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So what does this mean?

In some areas, the quality of the data is far from perfect.  Both the main University of Manchester (UoM) website and the Blackboard desktop service are not currently optimised in any way for the smaller screens of mobile and tablet devices, and this will put off such users from visiting these sites.  Since most staff are supplied with desktop machines for their work, and there are large clusters of desktop machines across the campus for students, this is likely to drive traffic toward using desktop machines.  Despite these limitations, the three different data sources help to build an approximate picture of the current mobile device landscape at the University of Manchester and can certainly act as a benchmark of the present to look back on in 6 or 12 months’ time.

Even with these considerations about data quality, the data suggest a number of interesting points.

  1. The Blackboard desktop service data shows that students are around five times more likely to access this service via a mobile or tablet device than staff members.  This fits in with expectations of typical student daily life, where they frequently need to move from location to location accessing services on the go.
  2. The UoM website data show that there are broadly similar numbers of users connecting with smartphones and tablets.  This reflects the trend revealed by UK data on visitors to major e-commerce sites [1].  Desktops dominate as the preferred device to browse the website, however.
  3. Within teaching and learning activities, the proportion of users with Apple iOS devices is around 80% compared to 20% for other devices, which are predominantly using the Android OS.  For the tablet device visitors to the UoM website, this was strongly dominated by users of iOS devices (Apple’s iPad and iPad mini).  However, the overall percentages of device popularity differ somewhat from the overall UK averages [3], which show a more even distribution between iOS and Android.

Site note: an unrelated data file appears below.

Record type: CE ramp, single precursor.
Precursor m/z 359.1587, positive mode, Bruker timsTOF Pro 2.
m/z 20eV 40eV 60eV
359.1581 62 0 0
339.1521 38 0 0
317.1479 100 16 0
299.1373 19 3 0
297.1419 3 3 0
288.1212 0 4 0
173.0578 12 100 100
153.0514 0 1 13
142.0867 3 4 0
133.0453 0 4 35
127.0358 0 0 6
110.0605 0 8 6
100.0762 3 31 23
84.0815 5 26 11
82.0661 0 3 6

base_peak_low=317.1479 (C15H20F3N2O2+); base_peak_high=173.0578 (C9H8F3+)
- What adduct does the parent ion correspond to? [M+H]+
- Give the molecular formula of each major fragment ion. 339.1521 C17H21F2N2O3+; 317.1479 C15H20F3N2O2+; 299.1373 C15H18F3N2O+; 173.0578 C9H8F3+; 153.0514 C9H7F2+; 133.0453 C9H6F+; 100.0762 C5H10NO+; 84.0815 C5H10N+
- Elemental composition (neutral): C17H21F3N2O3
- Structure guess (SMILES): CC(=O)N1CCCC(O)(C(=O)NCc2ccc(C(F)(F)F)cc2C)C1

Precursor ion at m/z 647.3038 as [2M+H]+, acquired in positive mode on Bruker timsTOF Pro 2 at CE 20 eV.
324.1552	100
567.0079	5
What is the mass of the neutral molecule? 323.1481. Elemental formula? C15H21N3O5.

Market expectations undoubtedly point to growing mobile device ownership [4, 5].  Within EPS eLearning, where we support staff in developing new teaching resources, we cannot afford to ignore mobile and tablet device users, nor to restrict our developments to one type of device or operating system.  This presents new challenges, in particular in cross-platform support and in catering for the growing number of current and future devices of different sizes.  It will require new technologies to be introduced and new skills to be learnt among the EPS eLearning team.  We will continue to monitor carefully the changing trends in our sector…

References

[1] The Consumer Experience 2013, Ofcom. http://stakeholders.ofcom.org.uk/market-data-research/market-data/consumer-experience-reports/consumer-experience/ [Last accessed 04/02/2014]

[2] Developer stats on Android platform distribution. http://developer.android.com/about/dashboards/index.html?utm_content=buffer7a7fe&utm_medium=social&utm_source=twitter.com&utm_campaign=buffer [Last accessed 05/02/2014]

[3] Android ends the year on top but Apple scores in key markets. http://www.kantarworldpanel.com/global/News/news-articles/Android-ends-the-year-on-top-but-Apple-scores-in-key-markets [Last accessed 06/02/2014]

[4] YouGov – Smartphone growth in the UK?. http://yougov.co.uk/news/2012/05/09/smartphone-growth-uk/ [Last accessed 06/02/2014]

[5] YouGov – Tablets to nearly double in 2013. http://yougov.co.uk/news/2012/09/11/tablets-nearly-double-2013/ [Last accessed 06/02/2014]

[M-Article Series] Surveying the Mobile Landscape at Manchester University